One responsibility of owning a dog is grooming. In order to maintain the health and well being of your dog, grooming is a necessity. While dogs don’t need to be bathed every day, there are 5 essential grooming activities that no dog owner should overlook. Moreover, depending on the breed of your dog as well as his hair type and overall health, grooming can be a very different endeavor for dog owners. Nevertheless, hair brushing, nail clipping, bathing, tooth care, and regular haircuts should be a part of every dog’s grooming regiment.
Dogs usually enjoy being brushed and hair brushing sessions give you and your dog an important opportunity to bond. Indeed, all grooming activities give a dog and his owner time together and many dog owners admit to enjoying grooming once they get the hang of it. The type of hair that your dog has is important when it comes to brushing. Long haired dogs should be brushed frequently, even daily, to prevent hair from matting. Medium-haired dogs are less affected by matting but they should still be brushed regularly, perhaps weekly. Obviously, short-haired dogs will require the least brushing and these breeds will be satisfied with monthly brushing.
Nail trimming can be a bit tricky because dogs have some nerve endings in the quick of their nail. If you trim the quick, your dog will not be happy and the nail will likely bleed. Also, dogs don’t usually enjoy having their nails trimmed, so if you are not confident you should consider taking your dog to a groomer. Similarly, dogs don’t always enjoy bathing and it can be hectic for the owner as well. Dogs should be bathed monthly and you can speak to your veterinarian about the best kind of shampoo for your dog.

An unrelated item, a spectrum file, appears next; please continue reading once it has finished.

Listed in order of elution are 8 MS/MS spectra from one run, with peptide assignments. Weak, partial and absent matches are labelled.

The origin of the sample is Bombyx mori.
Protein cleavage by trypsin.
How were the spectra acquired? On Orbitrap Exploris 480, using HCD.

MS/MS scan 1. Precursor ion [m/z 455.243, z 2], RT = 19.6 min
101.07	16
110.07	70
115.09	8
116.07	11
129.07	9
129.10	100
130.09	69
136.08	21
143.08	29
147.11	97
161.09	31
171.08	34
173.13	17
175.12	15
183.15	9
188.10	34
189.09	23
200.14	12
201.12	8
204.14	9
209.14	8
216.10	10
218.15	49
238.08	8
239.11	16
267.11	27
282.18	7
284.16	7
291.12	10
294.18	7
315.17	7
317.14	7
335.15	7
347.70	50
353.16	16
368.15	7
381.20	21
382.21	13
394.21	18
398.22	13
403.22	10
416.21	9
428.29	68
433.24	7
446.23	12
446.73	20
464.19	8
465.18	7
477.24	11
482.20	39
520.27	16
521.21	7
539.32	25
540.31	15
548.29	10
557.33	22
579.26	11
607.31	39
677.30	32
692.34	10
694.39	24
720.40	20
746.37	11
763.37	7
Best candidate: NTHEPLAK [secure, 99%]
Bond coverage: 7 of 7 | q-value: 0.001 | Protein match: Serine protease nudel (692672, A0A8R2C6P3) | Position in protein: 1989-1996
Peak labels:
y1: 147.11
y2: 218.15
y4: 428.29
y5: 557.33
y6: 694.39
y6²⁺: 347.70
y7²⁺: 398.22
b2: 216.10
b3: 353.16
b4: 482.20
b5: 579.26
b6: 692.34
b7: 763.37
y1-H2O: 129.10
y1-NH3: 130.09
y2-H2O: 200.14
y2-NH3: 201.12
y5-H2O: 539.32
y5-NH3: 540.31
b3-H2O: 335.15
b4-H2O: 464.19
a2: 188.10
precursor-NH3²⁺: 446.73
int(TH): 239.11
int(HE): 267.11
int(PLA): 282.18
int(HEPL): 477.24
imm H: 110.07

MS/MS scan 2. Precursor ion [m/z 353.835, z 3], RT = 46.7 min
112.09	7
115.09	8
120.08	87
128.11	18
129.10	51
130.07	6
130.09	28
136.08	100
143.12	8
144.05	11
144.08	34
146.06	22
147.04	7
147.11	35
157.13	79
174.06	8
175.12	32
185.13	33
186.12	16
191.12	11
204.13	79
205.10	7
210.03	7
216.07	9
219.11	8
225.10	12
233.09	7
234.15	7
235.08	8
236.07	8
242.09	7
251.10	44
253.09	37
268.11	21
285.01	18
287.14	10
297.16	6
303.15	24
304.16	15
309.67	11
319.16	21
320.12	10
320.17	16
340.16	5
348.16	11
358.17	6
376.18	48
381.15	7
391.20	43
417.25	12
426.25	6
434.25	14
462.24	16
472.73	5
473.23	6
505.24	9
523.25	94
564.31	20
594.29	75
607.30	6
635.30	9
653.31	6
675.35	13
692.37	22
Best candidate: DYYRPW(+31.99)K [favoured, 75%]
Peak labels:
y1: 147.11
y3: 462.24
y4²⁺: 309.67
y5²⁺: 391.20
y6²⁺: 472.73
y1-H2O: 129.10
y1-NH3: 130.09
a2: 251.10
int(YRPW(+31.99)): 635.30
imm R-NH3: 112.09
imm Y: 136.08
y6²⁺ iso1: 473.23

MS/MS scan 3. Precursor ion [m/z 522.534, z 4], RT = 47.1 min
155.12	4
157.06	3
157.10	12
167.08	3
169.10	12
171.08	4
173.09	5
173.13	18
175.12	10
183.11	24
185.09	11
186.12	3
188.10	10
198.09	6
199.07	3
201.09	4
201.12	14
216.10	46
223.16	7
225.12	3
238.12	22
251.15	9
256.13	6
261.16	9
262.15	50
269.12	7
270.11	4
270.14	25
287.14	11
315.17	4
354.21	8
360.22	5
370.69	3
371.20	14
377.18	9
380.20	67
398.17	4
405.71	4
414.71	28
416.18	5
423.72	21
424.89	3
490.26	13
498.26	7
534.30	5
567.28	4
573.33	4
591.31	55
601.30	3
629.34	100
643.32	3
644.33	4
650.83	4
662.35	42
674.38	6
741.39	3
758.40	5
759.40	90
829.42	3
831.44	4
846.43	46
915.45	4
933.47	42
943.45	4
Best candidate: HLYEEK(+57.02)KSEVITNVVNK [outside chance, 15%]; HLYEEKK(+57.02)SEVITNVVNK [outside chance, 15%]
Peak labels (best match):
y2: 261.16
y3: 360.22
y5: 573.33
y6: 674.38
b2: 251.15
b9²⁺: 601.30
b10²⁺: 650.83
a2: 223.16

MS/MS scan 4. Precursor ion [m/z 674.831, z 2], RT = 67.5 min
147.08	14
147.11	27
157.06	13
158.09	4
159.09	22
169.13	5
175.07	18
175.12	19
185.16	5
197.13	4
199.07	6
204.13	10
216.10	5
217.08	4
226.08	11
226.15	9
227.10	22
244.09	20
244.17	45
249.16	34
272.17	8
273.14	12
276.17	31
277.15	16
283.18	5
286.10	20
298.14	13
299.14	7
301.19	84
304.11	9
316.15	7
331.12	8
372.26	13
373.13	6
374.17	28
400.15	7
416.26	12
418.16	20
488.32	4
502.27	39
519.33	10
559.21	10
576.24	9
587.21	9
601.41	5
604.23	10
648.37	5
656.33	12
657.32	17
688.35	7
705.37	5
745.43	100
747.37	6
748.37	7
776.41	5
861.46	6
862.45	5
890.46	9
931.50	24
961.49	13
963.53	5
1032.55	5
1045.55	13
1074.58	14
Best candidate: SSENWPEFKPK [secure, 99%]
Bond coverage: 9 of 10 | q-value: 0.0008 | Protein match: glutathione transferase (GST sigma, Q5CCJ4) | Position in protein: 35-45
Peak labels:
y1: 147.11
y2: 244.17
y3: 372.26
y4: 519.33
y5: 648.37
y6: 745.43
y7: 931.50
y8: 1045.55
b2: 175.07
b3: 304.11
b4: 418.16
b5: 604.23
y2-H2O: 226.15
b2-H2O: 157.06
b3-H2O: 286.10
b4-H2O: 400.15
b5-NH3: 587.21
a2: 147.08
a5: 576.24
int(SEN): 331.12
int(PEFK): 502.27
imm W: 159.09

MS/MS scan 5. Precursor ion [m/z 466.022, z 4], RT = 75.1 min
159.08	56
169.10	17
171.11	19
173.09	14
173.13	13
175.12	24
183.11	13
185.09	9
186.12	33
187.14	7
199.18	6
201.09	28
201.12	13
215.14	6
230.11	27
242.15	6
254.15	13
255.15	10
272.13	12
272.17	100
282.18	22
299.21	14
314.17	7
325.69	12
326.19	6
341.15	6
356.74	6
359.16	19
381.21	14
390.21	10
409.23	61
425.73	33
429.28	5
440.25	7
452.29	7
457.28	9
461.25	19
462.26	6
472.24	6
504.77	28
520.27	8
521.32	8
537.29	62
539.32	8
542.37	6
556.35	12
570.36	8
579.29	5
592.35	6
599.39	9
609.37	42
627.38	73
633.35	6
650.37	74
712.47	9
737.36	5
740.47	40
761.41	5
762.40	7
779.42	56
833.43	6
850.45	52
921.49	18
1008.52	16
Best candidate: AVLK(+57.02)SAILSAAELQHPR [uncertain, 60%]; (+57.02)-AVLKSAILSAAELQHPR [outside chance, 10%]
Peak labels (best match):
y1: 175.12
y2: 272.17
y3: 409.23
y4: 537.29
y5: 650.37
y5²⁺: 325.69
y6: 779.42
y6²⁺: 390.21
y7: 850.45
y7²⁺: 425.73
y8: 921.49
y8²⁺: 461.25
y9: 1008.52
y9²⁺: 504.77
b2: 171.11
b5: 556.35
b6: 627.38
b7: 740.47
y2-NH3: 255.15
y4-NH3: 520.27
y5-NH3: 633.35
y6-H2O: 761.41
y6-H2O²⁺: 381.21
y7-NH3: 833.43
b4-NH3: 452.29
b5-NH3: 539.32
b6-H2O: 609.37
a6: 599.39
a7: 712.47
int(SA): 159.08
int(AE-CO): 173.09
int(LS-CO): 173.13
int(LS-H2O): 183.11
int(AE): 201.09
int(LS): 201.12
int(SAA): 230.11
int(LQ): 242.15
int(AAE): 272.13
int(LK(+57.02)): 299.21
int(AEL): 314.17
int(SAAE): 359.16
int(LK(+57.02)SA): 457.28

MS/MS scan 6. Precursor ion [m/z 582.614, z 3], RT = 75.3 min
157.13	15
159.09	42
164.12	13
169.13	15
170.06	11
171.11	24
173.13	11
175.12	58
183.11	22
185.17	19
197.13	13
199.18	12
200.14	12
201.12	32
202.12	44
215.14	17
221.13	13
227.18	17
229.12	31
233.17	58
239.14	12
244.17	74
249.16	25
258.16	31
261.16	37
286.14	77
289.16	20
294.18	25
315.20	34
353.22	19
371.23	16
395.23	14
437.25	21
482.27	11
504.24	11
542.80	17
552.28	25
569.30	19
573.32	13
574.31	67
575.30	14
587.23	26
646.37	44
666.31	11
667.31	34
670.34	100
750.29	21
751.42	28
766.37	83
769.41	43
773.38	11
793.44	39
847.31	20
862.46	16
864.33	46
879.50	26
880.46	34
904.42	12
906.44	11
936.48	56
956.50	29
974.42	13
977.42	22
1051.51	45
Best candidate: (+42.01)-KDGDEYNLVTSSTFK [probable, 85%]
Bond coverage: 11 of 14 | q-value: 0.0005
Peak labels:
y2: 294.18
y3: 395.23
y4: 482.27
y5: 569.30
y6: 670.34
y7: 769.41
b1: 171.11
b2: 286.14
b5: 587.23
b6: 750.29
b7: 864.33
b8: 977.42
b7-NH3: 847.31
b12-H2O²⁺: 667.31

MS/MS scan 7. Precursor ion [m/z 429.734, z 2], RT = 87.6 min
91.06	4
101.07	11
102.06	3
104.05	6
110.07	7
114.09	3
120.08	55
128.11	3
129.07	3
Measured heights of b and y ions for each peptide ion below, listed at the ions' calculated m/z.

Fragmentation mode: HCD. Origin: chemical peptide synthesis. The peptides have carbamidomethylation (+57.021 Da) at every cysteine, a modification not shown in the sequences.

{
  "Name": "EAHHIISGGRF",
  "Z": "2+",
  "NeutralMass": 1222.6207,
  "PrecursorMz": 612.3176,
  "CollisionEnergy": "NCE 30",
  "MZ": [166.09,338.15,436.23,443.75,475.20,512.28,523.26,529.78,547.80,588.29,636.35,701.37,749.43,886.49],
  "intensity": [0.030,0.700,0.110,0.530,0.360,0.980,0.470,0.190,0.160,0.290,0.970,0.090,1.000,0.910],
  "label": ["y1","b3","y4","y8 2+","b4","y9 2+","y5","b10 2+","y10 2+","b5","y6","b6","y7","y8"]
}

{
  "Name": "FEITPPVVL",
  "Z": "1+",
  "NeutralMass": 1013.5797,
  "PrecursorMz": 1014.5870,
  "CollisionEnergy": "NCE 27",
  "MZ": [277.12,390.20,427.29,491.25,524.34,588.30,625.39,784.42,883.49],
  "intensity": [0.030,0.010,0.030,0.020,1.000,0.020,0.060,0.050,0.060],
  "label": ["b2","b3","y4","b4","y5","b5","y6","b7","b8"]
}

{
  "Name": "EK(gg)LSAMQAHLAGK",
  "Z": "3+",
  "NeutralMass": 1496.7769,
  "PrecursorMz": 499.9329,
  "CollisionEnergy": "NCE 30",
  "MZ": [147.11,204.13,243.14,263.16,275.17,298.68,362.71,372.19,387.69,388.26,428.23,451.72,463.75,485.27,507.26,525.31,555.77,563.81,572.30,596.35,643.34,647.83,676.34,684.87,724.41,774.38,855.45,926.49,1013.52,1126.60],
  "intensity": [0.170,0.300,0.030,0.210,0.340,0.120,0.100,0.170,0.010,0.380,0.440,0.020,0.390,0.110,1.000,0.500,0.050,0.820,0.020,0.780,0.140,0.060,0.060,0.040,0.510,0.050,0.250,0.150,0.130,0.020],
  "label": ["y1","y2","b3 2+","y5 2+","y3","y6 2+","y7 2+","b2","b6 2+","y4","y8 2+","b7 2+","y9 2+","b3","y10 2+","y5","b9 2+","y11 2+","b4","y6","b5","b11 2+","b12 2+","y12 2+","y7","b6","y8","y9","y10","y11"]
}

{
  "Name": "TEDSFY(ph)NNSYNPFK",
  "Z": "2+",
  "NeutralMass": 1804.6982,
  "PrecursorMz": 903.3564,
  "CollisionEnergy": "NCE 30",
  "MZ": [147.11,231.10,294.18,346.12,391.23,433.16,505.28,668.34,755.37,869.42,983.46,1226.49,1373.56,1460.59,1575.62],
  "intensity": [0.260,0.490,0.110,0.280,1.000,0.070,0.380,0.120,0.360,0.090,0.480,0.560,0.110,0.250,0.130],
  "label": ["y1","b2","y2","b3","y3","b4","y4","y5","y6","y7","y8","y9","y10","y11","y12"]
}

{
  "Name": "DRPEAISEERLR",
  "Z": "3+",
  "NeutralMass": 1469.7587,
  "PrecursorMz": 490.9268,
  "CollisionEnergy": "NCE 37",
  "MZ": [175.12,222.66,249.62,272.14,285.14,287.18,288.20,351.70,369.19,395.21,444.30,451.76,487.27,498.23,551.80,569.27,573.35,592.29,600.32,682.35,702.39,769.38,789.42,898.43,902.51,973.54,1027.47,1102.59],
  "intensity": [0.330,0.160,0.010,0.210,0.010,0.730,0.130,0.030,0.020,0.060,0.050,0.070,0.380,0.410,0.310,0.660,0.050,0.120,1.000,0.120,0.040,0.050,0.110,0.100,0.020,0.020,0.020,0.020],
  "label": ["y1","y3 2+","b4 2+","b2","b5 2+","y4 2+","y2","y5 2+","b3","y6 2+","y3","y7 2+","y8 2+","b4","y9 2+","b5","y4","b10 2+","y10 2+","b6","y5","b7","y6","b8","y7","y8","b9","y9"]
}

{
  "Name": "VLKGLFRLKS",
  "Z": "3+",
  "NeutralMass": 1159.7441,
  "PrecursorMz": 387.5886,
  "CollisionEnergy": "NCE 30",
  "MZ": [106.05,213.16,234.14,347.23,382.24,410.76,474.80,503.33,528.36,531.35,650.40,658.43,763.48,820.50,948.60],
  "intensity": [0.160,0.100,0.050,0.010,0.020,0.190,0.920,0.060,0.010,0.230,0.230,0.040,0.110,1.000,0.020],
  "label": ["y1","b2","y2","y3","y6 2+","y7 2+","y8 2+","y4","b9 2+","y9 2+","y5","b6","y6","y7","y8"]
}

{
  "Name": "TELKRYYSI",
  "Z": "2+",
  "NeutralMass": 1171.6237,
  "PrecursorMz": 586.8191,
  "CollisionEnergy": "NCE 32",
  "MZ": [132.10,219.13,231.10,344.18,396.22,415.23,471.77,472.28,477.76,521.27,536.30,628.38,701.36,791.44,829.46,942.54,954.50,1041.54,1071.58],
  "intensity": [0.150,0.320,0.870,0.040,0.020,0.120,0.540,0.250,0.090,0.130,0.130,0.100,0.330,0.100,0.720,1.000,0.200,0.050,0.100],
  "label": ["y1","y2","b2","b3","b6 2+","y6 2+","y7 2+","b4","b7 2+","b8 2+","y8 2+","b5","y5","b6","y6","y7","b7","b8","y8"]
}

Clearly, dental health has implications for the wider health of your dog. Your vet will likely recommend regular brushings, as often as once a week, but there are also dog foods and treats designed specifically to improve your dog’s dental health. Finally, long- and medium-haired dogs will require regular haircuts. Cutting your dogs hair can be difficult, so you should find a trustworthy professional to cut your dog’s hair at least once a month. Remember, the benefits of grooming are extensive. You’ll have more time to bond with your dog and your dog will look and feel great!
One of the key responsibilities of a dog owner is grooming. Dogs need to be brushed and bathed, they need their teeth cleaned, and their nails trimmed and these are just a few of the grooming needs of your beloved pup. While many dog owners take on the task of grooming themselves, many others prefer to go with a professional groomer. Professional groomers are a dime a dozen and you are likely to find many suitable choices in your community. Nevertheless, you should carefully consider your groomer before putting your dog in their hands.